- 15 February, 2008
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When you work for a company like Naxos, life can be difficult. Unlike many of the other labels who only release a handful of titles each month, we have a whole catalog full of new releases each month. And as most of you know, in addition to the Naxos label, we distribute 24 labels (yes with Chandos coming on board on April 1, it is 24). The sheer volume of material is overwhelming and the choice of what to listen to and/or watch, grows more daunting–and delicious—with each passing month.
Additionally, I’m lucky enough to have access to Naxos Music Library, which allows me to stream even more labels than those for which Naxos has physical distribution. And, the best part—I can preview upcoming Naxos discs. This is a real treat for someone like me, who always wants to hear what is coming out in three months.
But rather than continue this train of thought, I’ll stick to some highlights of what’s coming out soon and what to look out for in the coming months:
At the end of this month, we are releasing a new disc on the LPO label of music by the British composer Mark-Anthony Turnage (LPO-0031). This recording features the LPO led by Marin Alsop in three superlative works by Turnage: Twice Through the Heart, a deeply-felt and disturbing ‘dramatic scena’ with poetry by Jackie Kay; Hidden Love Song, for soprano saxophone and orchestra; and finally, The Torn Fields, a song cycle with texts by five World War I poets. The music is classic Turnage (Twice Through the Heart from 1997; Hidden Love Songs, 2006; and The Torn Fields, 2002) and the performances are absolutely stellar.
Soprano Sarah Connolly (Grammy-nominated for her performance of Elgar’s Sea Pictures) gives an achingly beautiful performance of Twice Through the Heart, a cycle which tells the story of a woman who has been imprisoned for stabbing her abusive husband with a kitchen knife. The work was originally conceived as an opera, but Kay and Turnage realized that the strength lay in the poetry, so it became a ‘dramatic scena’ told from a woman’s point of view. Turnage composed Hidden Love Song for soprano saxophone (2005) when he became the London Philharmonic Orchestra’s Composer-in-Residence. It is a brief ‘song’ for soprano saxophone and chamber orchestra with harpsichord. It was the first collaboration of his residency, commissioned by the Orchestra with Norwegian and German partners. The work was written for both the soloist on this recording, Martin Robertson, and Turnage’s wife (then fiancée), Gabriella Swallow. The disc’s final offering, The Torn Fields, features superb Canadian baritone Gerald Finley (whose Barber songs recording on the Hyperion label was selected for a January “Editor’s Choice” from Gramophone). The cycle consists of five First World War poems written by Rudyard Kipling, Isaac Rosenberg, Wilfred Owen, Charles Sorley, and Siegfried Sassoon “that savagely attack the sweeping loss of war, often spiked with acerbic, critical humor.”
Another highlight, albeit a bit further down the road, is a new disc of music by the Finnish composer Einojuhani Rautavaara (one of my personal favorites, I admit). This recording (which is scheduled to be released in the US in late March/Naxos 8570069), features his shimmering Apotheosis (1996), which is a revision of the final movement of his Sixth Symphony; Manhattan Trilogy (2004/commissioned and performed for Juilliard’s centennial in October of 2005); and his Symphony No. 8 (1999/premiered by Wolfgang Sawallisch and The Philadelphia Orchestra in 2000). The music is performed by the New Zealand Symphony Orchestra led by its very dynamic young conductor, Pietari Inkinen (a name to watch closely). Last month, Naxos released the first in a series of discs of Sibelius’ orchestral music featuring Inkinen and the New Zealand Symphony, so I’m hoping to hear a lot more from this very exciting young conductor.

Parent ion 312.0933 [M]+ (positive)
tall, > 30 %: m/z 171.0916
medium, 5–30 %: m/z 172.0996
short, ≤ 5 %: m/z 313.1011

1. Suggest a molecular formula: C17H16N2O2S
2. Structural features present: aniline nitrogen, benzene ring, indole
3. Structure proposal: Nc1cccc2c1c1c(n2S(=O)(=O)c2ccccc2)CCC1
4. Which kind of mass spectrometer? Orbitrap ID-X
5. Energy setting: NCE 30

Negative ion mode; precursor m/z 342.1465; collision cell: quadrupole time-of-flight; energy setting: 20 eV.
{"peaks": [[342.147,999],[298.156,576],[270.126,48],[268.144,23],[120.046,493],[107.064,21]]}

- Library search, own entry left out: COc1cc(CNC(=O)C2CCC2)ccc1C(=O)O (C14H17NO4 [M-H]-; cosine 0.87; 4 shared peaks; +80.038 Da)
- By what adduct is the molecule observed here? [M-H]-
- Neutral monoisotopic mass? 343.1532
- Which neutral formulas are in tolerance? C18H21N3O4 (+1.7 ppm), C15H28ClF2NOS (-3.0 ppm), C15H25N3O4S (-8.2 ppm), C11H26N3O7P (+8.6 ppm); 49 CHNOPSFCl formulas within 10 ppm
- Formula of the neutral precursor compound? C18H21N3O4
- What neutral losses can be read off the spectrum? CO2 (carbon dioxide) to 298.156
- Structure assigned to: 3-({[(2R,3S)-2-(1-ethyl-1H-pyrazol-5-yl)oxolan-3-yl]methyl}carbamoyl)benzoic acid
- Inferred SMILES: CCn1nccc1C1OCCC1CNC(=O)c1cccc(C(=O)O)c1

Also, on American Classics in March (Naxos 8559360), Dutch pianist Ralph van Raat (whose February 2007 recording of John Adams’ piano music for Naxos won many accolades/Naxos 8559285) tackles Frederic Rzewski’s fiendishly difficult 60+ minute set of variations from 1975–The People United Will Never Be Defeated. This performance by van Raat crackles with excitement and virtuosity and I can’t recommend it highly enough. If you love this work as I do, have a comparative listening with the already available versions. I’m sorry to say I’ve never heard the version with Rzewski playing (only available on a fairly pricey Nonesuch set; was on my Christmas list…), but I do own the Hamelin performance on Hyperion (670677), which I’ve always liked and there is another interpretation by pianist Stephen Drury on New Albion (#63), which I haven’t heard.
I continue to hope that The People United Will Never Be Defeated will one day find its way into the standard piano literature. In my opinion, it is one of the most significant piano works written in the past, dare I go out on a limb, and say 40 years? (Please fellow piano junkies, let me know what piano works you would like to see regularly programmed by pianists.) Considering its relative accessibility, I’m truly surprised more concert pianists haven’t programmed it on their recitals.